For many, the term ‘drug addiction’ conjures images of social deviants living on the edges of society, victims of a poor upbringing, high school dropouts, or miscreants who manipulate family members, or rob and steal to support their addictions. Unfortunately, the scope of drug addiction is much broader than rough neighborhoods and street thugs. One significant facet of drug addiction is the prevalence of opioid prescription meds. According to a study that Medical Doctor Nora D. Volkow presented to the United States Senate, the number of opioid prescriptions written in the United States has increased significantly over the past 30 years. In the early 1990s, American doctors wrote roughly 75 million opioid prescriptions for pain relief; medications such as Vicodin. In 2013, doctors wrote over 200 million opioid prescriptions for pain relief. In fact, according to the study, the United States is the largest consumer of opioid medications.
How do opioids effect the workplace?
Any worker in any occupation is at risk for a work-related injury. It could be a simple slip and fall, a jammed finger, or a severe laceration or back injury. Regardless, many injuries have one thing in common; pain. To deal with pain many doctors prescribe pain relievers. An analysis conducted by the Workers’ Compensation Research Institute determined that up to 85 percent of workers’ compensation claims that involved pain relievers were prescribed opioid medication. When an employee begins taking opioid pain relievers, such as Vicodin, they may become addicted to the medication; ingesting the drug when they no longer require its pain-relieving properties.
The effects of an opioid addiction on the human body and personal lives of employees can be devastating. Not only can overdoses be fatal (nearly 50,000 deaths from overdosing in 2014), but an opioid addiction can severely inhibit an individual’s personal and professional life. Physical side effects of an opioid addiction include hypoxia, liver damage, nausea and vomiting, and brain damage. Not to mention the impacts a drug addiction can have on family life and personal finances.
Opioid addiction can also have a significant fiscal impact on a company as a whole. In 2007, Oxford University conducted a study and determined that the abuse of prescription opioids cost employers around 25 billion dollars in employee productivity. Not to mention, costs for criminal justice and health care accounted for an additional 25 billion dollars combined. Each of those statistics alone are substantial. Add them together, and its clear opioid addictions take a heavy toll on the finances of businesses across the nation.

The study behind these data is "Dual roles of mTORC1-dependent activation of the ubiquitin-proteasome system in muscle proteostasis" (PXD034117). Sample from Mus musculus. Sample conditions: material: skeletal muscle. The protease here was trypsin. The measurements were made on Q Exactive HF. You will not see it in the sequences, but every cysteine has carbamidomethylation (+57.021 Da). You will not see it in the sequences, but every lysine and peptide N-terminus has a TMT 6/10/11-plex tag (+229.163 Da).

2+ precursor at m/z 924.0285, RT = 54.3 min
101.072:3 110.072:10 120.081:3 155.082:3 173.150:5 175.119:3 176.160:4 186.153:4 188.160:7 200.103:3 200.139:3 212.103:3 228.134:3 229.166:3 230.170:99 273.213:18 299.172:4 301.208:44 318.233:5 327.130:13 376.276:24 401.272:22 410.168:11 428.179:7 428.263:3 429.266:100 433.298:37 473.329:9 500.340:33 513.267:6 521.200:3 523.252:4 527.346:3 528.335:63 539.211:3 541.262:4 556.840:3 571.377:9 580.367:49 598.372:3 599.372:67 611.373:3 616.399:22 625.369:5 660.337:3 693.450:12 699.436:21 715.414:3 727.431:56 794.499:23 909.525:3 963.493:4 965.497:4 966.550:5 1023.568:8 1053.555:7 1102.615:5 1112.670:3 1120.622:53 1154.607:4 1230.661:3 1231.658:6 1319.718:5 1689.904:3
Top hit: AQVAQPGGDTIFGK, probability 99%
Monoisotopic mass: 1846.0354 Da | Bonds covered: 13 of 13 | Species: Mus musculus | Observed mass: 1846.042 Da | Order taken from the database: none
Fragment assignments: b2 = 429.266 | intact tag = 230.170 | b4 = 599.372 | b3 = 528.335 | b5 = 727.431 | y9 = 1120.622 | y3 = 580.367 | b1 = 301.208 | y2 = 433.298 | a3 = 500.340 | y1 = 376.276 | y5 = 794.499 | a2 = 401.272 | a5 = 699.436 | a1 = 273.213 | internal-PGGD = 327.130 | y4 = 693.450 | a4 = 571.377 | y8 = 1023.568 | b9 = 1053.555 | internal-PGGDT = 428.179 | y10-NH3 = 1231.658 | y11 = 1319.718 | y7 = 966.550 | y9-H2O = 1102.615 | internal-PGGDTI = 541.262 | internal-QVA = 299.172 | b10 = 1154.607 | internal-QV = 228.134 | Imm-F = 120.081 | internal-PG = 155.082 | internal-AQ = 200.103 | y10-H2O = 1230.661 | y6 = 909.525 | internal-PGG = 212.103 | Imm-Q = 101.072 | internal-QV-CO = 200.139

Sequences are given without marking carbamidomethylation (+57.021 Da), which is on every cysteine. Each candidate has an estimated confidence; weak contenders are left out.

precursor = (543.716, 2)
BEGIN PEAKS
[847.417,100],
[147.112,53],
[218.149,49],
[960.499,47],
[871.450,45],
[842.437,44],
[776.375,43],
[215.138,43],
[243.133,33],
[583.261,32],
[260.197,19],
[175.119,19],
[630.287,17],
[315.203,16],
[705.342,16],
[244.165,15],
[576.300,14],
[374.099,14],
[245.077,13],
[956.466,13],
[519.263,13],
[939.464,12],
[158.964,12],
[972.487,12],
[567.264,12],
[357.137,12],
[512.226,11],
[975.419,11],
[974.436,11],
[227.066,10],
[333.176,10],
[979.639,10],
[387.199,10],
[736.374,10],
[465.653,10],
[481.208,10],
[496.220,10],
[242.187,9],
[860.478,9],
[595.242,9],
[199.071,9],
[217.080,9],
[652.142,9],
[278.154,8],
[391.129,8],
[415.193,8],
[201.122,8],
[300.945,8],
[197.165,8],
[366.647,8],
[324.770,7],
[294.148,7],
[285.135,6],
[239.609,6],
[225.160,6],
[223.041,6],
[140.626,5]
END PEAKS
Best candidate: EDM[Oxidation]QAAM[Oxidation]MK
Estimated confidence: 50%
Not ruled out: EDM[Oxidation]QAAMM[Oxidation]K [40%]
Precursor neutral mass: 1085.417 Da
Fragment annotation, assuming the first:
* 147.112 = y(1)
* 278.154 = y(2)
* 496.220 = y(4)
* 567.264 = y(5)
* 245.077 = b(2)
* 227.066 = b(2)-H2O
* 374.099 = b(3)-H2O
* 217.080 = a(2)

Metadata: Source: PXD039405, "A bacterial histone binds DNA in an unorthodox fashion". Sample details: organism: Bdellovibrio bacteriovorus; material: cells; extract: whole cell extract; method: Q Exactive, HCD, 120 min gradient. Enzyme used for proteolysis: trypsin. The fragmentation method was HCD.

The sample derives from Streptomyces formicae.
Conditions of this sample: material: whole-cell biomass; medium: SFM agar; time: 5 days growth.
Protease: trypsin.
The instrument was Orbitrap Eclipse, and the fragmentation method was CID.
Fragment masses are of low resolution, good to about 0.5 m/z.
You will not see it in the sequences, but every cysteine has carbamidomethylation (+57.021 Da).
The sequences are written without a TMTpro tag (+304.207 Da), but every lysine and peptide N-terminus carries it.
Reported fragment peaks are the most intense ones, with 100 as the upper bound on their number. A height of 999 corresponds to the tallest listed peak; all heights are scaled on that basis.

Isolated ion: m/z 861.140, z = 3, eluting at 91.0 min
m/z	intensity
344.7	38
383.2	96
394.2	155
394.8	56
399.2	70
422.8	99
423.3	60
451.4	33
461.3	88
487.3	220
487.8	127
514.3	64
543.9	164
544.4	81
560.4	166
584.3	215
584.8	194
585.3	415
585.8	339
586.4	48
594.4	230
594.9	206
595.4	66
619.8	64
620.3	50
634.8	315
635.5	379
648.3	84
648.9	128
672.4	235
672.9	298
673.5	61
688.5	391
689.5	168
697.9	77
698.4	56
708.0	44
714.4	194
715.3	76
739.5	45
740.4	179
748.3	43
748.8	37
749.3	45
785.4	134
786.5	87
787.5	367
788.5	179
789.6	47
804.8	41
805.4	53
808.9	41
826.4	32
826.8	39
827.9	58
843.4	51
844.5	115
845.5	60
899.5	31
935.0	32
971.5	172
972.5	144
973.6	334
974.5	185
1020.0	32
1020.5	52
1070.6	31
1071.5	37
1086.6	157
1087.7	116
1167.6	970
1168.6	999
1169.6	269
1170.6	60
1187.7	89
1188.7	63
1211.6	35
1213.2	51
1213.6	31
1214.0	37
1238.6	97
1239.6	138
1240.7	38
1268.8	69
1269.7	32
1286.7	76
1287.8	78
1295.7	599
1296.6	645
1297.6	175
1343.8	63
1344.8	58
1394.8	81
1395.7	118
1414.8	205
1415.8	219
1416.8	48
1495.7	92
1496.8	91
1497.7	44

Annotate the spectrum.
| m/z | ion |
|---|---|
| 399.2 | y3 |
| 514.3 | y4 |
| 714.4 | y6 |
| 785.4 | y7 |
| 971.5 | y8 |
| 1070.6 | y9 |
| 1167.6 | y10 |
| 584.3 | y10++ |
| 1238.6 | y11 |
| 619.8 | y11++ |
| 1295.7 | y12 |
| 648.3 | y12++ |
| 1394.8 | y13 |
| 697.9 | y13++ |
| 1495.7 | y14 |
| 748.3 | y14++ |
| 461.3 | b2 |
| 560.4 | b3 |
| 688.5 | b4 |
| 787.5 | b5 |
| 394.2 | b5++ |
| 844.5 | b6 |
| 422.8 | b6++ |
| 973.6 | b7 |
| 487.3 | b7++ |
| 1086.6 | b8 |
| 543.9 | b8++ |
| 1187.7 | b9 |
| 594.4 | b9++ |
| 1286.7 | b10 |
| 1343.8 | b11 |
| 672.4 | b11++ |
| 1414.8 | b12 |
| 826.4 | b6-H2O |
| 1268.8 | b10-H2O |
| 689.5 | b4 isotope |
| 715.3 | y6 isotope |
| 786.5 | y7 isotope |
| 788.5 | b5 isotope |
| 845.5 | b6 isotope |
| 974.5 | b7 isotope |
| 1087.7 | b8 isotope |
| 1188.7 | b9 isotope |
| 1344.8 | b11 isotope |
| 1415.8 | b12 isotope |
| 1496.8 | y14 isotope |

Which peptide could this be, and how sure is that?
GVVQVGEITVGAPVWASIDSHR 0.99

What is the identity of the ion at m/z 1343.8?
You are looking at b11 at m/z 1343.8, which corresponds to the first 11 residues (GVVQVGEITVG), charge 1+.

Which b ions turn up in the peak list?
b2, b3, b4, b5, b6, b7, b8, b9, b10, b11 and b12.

How can employers help deal with Opioid addictions and dependency?
Employers need to be a positive force in the lives of their employees. The opioid addicting epidemic in the United States is very real, and it threatens every workplace in every occupation. Workplace safety is built by leadership that cares about every aspect of the workplace and the employees. There are ways employers can actively combat the opioid epidemic.
- Information is crucial when it comes to changes of any kind. Make sure your employees are aware of the current trends involving opioid medications and the workplace. Statistics, personal accounts, and guest speakers are all great ways to present the reality of the addiction threat. Arm your employees with information that can keep them from developing an addiction down the road.
- Creating a program for accountability and health is another way to battle opioid addictions, as well as addictions of any kind. Employee wellness programs are a great way to reduce chronic conditions, injuries, and overall physical health among employees.
- A clearly written drug policy will be helpful in holding employees accountable for their actions. Employees who are actively overusing opioid medication – or drugs of any sort – need to be aware of the consequences.
- Random drug screenings will help monitor employees and keep them accountable as well. Implementing these into the workplace will help keep your office drug free.
- Train your employees on how to recognize drug abuse in others. For example: excessive amounts of prescription bottles in the waste basket, someone getting sick a lot (weakened immune system) or even mood swings. Employees need to look out for each other, so keep them involved.
- Stay involved with employees you know are taking prescription opioids for pain relief due to a work-related accident. Be present in their recovery, not intrusive, but available. Make sure employees know there are others looking out for them.
Addiction, on any level, is unhealthy. Opioid addiction is very dangerous, and can be fatal. It is a significant threat to every workplace; especially when workplace injuries occur and employees are prescribed opioids for pain relief. Employers need to be aware of this threat, and take steps to protect their workplace.